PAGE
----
By Rajendra Jadhav
MUMBAI (Reuters) – India is likely to receive 9% more rainfall than the average in September, the weather office said on Thursday, although uneven distribution could trim yields of summer-sown crops in Asia’s third biggest economy that relies on farming to boost growth and generate jobs.
“Normal to above normal rainfall probability is likely over most parts of India except many parts northeast India, and some parts of east and northwest India where below normal rainfall is likely,” the state-run India Meteorological Department (IMD) said in a statement.
Cotton, soybean and pulses growing regions in central and western India could get significantly more rainfall than the average, while rice growing eastern and north-eastern regions could get below-normal rainfall, the IMD said.
Summer-sown crops usually become ready for harvesting by September end and excessive rainfall during the period could damage the crops, especially cotton and soybean, said a Mumbai-based dealer with a global trading firm.
“Rice planting has been delayed this year in eastern states. They need average rainfall, but IMD’s forecast suggests below-normal rainfall in this region. This could further hit the rice crop,” the dealer said.
India is the world’s biggest exporter of rice, a staple for Asia, and monsoon rains determine the size of the country’s rice crop.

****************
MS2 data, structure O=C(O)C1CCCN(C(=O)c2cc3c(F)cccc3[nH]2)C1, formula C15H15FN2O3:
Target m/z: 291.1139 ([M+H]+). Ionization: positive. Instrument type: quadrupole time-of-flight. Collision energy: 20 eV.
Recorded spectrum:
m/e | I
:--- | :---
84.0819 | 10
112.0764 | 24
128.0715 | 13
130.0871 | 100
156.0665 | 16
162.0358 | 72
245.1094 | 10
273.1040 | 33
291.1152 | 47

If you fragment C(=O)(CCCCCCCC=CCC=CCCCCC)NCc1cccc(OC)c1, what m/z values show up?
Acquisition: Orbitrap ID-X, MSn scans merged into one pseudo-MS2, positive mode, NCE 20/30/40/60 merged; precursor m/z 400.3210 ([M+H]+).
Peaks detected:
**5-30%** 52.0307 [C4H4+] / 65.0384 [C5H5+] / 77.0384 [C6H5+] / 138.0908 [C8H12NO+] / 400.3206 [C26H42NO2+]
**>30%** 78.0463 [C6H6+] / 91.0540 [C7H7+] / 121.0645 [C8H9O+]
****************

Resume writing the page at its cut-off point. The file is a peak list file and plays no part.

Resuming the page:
India’s top rice regions in the east – Bihar, Jharkhand and some parts of the states of West Bengal and Uttar Pradesh – have recorded a rainfall deficit as high as 44%. As a result, rice planting has dropped by 6% so far this season.
Good output would help India maintain its preeminent position in the global rice market, but a prolonged spell of lower or uneven rains could hit the crop.
India is considering whether to restrict exports of 100% broken rice, government and industry officials told Reuters on Friday, with the paddy area reduced by a lack of rainfall.
The monsoon, which accounts for about 75% of India’s annual rainfall, is vital as nearly half of the country’s farmland doesn’t have irrigation.
(Reporting by Rajendra Jadhav; Editing by Shailesh Kuber)